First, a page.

Among the obstacles here though is that by definition, this is the type of data that is not set out as numbers in neat rows and columns. Rather it will have the tendency to be a canine's breakfast of bits of often anecdotal and data analytics qualitative information, gathered in a range of formats by different individuals across business - and so needs some attention before any analysis can be made with it.

4 - Rubbish in - rubbish out

Frequently most of the resources invested in data analytics end up focusing on cleaning up the data itself. You've most likely heard of the maxim 'rubbish in rubbish out', which refers to the correlation of the quality of the raw data and the quality of the analytic insights that will come from it.

For instance, a crucial data preparation exercise may involve taking a bunch of consumer emails with praise or problems and compiling them into a spreadsheet from which repeating styles or trends can be distilled. This need not be a lengthy process, as it can be outsourced utilizing crowd-sourcing sites such as Freelancer.com or Odesk.com (or if you're a larger business with a lot of on-going volume, it can be automated with an online feedback system). However, if the data is not transcribed in a constant way, maybe since various staff members have actually been included, or field headings are unclear, what you might wind up with is inaccurate grievance classifications, date fields missing out on, etc. The quality of the insights that can be obtained from this data will of course be impaired.

5 - Prioritise actionable insights

While it is very important to stay flexible and open-minded when carrying out a data analytics task, it's likewise important to have some sort of technique in place to direct you, and keep you concentrated on exactly what you are trying to achieve. The reality is that there are a wide variety of databases within any business, and while they might well contain the answers to all sorts of questions, the trick is to know which concerns deserve asking.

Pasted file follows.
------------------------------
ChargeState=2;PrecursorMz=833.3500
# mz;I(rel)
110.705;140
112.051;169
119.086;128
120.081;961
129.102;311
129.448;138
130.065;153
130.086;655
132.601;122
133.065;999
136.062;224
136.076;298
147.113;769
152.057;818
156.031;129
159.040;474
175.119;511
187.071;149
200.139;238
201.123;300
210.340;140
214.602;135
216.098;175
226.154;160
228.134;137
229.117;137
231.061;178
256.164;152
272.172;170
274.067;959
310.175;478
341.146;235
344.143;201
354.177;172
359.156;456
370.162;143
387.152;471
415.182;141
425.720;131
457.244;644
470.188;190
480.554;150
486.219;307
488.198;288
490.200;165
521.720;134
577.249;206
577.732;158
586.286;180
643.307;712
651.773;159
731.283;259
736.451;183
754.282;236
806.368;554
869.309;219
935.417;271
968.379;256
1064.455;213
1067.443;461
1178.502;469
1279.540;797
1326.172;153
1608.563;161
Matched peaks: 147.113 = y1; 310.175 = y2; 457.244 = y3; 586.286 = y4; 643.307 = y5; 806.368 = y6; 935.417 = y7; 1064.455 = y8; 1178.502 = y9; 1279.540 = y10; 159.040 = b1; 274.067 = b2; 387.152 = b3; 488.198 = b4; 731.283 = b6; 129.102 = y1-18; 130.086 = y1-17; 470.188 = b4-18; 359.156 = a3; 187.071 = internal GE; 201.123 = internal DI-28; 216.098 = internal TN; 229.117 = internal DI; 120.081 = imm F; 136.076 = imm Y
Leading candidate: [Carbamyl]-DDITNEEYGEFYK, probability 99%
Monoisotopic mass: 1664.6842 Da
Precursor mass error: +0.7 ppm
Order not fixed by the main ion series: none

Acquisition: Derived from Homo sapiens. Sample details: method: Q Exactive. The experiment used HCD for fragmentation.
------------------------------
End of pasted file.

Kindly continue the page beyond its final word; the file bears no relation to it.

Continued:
All frequently, it's easy to get lost in the curiosities of the data patterns, and lose focus. Even if your data is informing you that your female consumers spend more per transaction than your male clients, does this result in any action you can require to enhance your business? If not, then move on. More data doesn't always result in much better choices. One or two actionable and truly essential insights are all you have to make sure a substantial return on your investment in any data analytics activity.

Data analytics is the analysis of raw data in an effort to extract beneficial insights which can lead to much better choice making in your business. For the majority of retail businesses, point of sale data is going to be central to their data analytics exercises. Data analytics provides a way of mining customer sentiment by methodically evaluating the material and categorising and motorists of consumer feedback, bad or excellent. Often most of the resources invested in data analytics end up focusing on cleaning up the data itself. Just because your data is telling you that your female clients spend more per transaction than your male clients, does this lead to any action you can take to improve your business?